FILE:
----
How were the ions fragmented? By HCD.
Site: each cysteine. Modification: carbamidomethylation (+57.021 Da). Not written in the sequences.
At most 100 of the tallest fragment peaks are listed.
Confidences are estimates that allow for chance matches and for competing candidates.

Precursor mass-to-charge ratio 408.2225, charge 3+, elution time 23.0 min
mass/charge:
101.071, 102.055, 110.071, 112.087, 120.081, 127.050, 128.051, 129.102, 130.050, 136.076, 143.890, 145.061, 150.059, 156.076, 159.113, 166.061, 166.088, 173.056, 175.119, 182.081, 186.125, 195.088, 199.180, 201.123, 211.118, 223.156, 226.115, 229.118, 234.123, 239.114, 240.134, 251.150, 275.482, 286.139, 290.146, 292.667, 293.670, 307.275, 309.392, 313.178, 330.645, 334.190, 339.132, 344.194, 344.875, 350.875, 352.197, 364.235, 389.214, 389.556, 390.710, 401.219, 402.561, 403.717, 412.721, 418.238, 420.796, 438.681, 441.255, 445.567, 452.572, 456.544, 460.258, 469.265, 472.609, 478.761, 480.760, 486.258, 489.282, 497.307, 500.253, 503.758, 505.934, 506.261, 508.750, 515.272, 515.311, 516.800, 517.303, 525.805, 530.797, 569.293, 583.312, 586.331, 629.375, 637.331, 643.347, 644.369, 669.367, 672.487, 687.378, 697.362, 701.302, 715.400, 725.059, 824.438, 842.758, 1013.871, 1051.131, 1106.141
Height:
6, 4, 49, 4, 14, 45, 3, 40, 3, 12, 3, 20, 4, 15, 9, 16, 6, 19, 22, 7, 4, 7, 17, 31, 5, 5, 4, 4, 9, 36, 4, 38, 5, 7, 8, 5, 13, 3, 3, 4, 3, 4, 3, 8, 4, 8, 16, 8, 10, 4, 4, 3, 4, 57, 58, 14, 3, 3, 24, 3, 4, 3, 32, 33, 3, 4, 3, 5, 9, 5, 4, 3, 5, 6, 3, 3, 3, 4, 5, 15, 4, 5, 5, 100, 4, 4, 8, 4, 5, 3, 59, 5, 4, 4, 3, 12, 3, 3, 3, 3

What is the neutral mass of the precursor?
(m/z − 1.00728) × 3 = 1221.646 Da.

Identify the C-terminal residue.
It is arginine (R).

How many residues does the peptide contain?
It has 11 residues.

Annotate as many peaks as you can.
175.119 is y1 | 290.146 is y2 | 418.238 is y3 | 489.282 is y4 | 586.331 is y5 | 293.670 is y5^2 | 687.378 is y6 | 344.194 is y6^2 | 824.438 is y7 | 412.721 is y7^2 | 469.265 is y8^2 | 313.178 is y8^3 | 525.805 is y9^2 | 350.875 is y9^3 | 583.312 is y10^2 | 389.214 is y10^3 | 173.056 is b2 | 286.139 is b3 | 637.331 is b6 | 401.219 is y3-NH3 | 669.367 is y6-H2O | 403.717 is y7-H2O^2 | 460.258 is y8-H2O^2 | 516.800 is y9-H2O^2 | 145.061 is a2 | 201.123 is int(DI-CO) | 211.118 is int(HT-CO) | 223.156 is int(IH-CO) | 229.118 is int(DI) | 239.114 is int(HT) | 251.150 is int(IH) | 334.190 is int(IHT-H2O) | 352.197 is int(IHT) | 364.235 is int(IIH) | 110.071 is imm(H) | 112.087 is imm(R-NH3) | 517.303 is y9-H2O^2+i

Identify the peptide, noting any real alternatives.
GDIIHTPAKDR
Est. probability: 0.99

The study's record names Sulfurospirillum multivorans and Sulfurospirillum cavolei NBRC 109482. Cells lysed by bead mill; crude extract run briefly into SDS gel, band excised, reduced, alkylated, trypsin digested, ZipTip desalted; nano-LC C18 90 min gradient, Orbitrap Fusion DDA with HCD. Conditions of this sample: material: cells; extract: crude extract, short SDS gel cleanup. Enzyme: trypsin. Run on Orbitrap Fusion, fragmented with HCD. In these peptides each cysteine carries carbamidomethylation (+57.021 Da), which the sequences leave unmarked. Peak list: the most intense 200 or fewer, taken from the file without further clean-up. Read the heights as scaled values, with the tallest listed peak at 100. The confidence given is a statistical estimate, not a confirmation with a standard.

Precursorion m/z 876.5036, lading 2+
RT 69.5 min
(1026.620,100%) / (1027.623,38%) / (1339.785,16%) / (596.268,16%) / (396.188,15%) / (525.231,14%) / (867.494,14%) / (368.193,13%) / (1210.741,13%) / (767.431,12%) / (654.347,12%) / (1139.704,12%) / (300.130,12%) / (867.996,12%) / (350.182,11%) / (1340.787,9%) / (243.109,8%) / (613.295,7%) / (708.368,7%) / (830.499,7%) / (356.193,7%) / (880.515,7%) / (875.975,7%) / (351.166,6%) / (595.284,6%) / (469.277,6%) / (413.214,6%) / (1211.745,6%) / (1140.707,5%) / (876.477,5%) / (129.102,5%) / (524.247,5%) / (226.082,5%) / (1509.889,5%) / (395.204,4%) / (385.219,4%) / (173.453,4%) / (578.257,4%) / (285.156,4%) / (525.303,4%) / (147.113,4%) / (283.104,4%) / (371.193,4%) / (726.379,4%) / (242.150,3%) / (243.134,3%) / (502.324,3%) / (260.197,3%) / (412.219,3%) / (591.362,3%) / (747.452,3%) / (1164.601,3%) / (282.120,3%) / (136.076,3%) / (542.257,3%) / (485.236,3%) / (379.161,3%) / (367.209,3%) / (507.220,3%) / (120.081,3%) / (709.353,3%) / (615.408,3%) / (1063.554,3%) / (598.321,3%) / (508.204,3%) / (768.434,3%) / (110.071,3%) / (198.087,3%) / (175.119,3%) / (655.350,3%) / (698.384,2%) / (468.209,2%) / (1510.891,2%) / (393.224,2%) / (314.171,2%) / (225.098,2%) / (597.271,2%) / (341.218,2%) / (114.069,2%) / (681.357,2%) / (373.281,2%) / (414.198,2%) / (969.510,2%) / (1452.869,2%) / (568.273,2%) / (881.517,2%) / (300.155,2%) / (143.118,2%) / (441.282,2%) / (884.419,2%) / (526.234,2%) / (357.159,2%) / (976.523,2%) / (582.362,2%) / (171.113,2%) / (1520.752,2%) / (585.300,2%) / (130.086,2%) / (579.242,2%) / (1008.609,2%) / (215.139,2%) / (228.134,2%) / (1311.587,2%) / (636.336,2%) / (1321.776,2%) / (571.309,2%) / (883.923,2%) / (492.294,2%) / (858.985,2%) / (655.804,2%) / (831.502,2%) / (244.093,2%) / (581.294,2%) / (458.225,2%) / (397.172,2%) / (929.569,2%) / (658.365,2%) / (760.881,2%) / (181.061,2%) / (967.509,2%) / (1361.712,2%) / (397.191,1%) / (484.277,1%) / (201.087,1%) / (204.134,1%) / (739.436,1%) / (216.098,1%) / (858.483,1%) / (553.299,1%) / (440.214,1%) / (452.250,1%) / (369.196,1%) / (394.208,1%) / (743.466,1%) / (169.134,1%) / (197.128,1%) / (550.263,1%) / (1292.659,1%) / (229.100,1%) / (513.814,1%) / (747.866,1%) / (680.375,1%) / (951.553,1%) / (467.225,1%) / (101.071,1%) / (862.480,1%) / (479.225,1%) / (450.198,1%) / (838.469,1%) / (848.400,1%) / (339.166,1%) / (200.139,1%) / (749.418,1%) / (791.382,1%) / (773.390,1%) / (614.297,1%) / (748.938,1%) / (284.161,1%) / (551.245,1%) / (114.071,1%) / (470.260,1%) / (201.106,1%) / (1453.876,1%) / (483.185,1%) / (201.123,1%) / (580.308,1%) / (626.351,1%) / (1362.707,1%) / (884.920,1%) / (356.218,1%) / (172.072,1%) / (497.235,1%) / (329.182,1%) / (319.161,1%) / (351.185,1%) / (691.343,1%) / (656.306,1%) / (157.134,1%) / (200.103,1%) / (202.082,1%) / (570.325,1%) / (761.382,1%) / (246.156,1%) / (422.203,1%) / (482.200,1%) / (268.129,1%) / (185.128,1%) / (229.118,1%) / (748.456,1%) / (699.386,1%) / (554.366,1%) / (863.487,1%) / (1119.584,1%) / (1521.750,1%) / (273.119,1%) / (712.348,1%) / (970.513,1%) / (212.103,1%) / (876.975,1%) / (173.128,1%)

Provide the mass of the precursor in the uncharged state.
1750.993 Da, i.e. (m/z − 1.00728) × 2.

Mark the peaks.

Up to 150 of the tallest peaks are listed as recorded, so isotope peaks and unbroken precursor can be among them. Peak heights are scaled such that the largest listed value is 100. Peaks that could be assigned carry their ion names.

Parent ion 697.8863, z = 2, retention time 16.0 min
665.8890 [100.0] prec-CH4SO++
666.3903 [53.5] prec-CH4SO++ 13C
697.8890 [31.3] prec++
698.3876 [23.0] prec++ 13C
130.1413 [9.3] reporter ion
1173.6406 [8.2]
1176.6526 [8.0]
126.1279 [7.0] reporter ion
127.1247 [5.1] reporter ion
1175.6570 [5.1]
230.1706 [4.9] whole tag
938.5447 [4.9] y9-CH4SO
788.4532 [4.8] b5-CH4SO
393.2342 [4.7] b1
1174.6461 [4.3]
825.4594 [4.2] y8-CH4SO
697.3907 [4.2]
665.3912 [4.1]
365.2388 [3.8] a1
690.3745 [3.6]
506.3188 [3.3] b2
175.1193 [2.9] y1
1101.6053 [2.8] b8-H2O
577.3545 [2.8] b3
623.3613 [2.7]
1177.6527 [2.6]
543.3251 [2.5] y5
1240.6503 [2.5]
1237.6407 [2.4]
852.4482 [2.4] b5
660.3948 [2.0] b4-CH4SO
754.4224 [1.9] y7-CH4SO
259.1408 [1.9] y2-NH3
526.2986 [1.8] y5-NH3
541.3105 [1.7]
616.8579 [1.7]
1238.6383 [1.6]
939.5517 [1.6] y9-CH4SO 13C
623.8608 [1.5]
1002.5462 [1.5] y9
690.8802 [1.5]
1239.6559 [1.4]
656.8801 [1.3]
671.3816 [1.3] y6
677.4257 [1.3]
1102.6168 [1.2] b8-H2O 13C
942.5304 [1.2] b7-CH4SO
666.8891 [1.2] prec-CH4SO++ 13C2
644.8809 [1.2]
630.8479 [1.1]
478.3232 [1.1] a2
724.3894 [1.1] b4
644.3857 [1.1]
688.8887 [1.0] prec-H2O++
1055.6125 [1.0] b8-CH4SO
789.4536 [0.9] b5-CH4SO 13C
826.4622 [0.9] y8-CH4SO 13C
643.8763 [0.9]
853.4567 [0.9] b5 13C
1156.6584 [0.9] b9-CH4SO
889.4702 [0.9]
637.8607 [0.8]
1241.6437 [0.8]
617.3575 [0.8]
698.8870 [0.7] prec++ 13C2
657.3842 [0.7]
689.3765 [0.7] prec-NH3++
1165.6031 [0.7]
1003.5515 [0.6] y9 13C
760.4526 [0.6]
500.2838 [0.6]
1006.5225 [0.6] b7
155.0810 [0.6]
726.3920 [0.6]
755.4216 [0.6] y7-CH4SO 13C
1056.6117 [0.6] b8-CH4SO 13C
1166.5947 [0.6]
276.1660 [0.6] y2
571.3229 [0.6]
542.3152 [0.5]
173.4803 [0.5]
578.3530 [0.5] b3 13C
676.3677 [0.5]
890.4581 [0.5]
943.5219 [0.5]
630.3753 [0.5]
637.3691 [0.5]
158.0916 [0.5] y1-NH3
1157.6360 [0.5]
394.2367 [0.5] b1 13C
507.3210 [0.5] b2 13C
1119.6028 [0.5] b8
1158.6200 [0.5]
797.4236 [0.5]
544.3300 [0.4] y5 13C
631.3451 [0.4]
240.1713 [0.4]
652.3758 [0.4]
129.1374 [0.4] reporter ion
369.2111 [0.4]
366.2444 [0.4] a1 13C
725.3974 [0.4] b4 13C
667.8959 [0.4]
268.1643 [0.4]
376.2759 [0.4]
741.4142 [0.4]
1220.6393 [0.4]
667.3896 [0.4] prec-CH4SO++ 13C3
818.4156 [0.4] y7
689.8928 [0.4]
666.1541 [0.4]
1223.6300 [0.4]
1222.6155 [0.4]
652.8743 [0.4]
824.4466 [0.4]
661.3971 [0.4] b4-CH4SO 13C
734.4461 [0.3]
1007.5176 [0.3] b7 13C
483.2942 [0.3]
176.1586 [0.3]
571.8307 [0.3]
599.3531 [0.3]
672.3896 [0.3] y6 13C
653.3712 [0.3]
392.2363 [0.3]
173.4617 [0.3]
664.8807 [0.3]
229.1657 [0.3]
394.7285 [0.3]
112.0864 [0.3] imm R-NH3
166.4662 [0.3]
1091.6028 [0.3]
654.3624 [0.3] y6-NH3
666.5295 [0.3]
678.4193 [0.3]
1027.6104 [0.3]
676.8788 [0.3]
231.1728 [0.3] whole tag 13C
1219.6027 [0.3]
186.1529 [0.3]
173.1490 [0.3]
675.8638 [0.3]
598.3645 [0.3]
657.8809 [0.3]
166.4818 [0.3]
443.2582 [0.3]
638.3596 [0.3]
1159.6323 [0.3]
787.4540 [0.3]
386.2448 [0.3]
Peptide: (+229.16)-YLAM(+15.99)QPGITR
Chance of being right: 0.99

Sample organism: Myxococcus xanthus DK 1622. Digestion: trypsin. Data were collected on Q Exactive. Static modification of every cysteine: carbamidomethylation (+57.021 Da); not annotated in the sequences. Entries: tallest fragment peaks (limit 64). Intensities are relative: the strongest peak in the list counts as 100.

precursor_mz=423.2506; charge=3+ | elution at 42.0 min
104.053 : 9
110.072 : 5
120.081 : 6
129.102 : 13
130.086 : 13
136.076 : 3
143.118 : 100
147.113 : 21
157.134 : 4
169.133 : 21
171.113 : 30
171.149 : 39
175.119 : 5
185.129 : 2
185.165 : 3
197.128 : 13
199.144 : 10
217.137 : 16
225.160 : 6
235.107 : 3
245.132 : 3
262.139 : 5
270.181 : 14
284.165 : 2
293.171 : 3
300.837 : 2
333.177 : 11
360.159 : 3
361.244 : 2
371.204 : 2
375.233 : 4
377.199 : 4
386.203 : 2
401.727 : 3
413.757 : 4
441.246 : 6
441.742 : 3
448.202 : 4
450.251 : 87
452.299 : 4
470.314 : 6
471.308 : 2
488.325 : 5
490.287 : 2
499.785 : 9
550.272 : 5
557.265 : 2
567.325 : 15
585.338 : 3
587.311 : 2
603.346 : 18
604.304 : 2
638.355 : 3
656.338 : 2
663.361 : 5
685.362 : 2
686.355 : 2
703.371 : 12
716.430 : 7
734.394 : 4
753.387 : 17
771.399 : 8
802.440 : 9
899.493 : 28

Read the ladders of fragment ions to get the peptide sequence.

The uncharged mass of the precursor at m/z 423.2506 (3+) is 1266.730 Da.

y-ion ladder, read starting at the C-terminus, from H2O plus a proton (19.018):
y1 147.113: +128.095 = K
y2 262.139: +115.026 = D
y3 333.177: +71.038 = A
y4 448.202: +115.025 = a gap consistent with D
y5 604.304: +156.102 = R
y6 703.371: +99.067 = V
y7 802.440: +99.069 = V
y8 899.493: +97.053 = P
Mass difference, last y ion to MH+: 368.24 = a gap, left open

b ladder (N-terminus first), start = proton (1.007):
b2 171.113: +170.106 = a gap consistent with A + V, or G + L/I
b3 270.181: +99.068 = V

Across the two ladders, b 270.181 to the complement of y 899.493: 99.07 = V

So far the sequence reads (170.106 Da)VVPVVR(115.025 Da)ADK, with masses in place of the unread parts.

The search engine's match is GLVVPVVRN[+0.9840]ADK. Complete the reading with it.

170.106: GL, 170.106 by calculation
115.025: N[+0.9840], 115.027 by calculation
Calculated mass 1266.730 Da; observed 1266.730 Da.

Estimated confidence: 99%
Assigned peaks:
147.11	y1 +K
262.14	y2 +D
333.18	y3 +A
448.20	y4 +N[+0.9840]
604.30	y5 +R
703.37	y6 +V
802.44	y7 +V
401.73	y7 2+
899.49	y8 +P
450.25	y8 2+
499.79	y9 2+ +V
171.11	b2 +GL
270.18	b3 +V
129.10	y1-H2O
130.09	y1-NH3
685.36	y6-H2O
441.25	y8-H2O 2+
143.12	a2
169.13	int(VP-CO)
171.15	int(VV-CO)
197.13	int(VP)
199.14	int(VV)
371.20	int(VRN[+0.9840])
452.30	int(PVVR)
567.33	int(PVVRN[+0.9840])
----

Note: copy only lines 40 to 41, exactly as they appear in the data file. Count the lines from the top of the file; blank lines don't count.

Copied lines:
230.1706 [4.9] whole tag
938.5447 [4.9] y9-CH4SO